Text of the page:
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When it comes to investing, you’ve likely heard the arguments for putting your hard-earned money into exchange-traded funds (ETFs) or mutual funds to diversify your portfolio or to allocate more of your portfolio toward conservative investments like bonds as you age. Before you begin the investing process and siphon away thousands of dollars for retirement or other future financial goals, there’s one term you should absolutely familiarize yourself with: expense ratios.
Expense ratios can eat away at your investment earnings, so it’s important to know what they are and how they work. Below, Select takes a look at what expense ratios are, why they’re important and how they can vary by fund type.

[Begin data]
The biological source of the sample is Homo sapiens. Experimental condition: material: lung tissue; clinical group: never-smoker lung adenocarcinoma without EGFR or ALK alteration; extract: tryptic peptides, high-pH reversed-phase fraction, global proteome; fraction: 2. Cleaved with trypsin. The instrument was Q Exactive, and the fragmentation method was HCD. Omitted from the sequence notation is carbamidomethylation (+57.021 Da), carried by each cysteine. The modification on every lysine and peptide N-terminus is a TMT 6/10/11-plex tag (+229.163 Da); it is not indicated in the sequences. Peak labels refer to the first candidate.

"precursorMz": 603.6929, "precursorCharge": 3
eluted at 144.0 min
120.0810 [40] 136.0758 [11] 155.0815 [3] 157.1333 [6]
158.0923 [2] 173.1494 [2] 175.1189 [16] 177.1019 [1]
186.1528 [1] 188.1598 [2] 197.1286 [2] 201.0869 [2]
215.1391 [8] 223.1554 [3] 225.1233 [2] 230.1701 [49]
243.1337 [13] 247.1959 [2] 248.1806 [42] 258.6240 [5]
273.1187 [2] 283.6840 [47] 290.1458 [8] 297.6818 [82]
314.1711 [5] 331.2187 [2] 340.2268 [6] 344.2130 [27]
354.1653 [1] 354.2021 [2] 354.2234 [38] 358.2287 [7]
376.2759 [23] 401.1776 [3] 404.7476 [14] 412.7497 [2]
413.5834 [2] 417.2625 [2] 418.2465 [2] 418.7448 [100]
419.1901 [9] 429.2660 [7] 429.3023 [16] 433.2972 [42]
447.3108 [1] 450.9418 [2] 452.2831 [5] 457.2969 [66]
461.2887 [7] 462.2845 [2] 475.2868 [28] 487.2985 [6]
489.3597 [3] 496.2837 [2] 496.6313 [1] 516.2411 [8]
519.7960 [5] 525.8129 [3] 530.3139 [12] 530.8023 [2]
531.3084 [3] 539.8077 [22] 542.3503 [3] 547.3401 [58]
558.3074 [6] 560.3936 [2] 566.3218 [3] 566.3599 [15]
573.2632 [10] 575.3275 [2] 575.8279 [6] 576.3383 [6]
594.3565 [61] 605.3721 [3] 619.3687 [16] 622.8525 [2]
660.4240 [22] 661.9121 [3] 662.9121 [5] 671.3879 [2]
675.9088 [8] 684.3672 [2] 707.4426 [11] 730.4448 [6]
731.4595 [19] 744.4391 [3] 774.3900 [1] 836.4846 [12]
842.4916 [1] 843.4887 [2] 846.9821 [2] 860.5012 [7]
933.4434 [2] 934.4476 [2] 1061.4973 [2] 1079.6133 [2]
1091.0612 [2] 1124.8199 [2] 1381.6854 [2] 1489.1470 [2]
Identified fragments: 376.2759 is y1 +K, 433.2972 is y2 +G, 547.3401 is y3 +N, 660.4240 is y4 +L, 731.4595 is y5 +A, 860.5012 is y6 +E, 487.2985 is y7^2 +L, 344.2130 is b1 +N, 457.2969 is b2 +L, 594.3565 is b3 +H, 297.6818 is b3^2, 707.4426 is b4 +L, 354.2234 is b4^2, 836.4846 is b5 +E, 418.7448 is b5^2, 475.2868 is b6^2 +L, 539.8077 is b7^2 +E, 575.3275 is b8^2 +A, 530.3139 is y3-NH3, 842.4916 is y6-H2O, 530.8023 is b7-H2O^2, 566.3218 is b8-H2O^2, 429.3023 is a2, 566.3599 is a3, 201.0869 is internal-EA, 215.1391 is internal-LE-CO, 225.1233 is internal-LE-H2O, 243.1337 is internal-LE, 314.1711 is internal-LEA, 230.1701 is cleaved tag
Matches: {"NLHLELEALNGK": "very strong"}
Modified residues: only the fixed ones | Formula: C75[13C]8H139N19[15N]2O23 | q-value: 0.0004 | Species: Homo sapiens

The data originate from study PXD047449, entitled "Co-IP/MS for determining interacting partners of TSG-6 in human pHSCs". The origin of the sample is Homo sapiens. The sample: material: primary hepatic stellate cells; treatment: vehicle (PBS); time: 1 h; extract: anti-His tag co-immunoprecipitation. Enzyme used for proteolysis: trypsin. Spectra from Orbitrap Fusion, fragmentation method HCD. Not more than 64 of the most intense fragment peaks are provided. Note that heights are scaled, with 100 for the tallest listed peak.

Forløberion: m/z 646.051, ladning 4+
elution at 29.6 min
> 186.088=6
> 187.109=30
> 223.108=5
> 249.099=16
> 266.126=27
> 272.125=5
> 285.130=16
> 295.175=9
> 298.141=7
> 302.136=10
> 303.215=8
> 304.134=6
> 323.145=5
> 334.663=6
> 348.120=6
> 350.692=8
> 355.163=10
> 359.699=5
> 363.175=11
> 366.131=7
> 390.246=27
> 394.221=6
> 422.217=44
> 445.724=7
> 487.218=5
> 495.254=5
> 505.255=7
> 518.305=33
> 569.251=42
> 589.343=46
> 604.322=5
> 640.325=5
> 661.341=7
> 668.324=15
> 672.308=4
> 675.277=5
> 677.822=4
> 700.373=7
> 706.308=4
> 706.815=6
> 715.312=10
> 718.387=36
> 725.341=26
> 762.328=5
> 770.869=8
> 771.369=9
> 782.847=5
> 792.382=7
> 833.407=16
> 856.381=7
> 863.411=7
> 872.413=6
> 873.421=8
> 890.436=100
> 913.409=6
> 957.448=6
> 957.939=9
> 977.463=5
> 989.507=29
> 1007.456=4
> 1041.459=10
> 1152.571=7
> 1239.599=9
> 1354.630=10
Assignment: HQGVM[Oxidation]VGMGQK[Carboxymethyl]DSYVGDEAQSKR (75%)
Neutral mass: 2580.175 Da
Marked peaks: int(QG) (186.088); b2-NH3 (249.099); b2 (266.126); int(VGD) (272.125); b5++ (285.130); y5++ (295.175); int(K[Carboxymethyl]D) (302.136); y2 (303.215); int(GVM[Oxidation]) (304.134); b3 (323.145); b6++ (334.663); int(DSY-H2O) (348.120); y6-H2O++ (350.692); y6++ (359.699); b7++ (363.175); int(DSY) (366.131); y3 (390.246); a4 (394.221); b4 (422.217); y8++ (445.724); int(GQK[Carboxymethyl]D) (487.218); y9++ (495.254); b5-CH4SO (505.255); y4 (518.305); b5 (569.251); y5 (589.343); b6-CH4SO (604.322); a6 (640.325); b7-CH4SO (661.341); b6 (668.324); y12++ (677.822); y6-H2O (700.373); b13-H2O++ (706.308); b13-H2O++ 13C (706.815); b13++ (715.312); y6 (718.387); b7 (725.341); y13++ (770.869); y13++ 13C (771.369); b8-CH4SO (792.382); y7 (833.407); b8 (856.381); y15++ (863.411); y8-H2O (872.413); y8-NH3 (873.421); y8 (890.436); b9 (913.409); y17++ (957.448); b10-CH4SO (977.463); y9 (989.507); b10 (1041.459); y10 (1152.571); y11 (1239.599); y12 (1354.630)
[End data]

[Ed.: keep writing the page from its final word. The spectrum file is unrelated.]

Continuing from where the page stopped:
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Defining expense ratios
An expense ratio is essentially a fee that investors pay for the management of a fund — be it an index fund, mutual fund and/or ETF — which includes all administrative, marketing and management fees. Try and think of it this way:
Expense Ratios = the fund’s net operating expenses / the fund’s net assets
Expense ratios are typically represented as a percentage. An expense ratio of 0.2%, for example, means that for every $1,000 you invest in a fund, you’ll be paying $2 annually in operating expenses. These funds are taken out of your expenses over time, so you won’t be able to avoid paying them. Just as your returns are magnified because of compound interest, your expenses are as well, which is why there may be a big difference in earnings if you choose to invest in a fund with a high expense ratio.
Let’s take a look at this example: You invest $5,000 a year and receive a constant 7% annual rate of return on your investments. According to the chart below, your earnings would be at least $25,000 more if you invested in the fund with a 0.3% expense ratio versus the fund with a 0.6% expense ratio.
|Expense Ratio||Net fees||<…….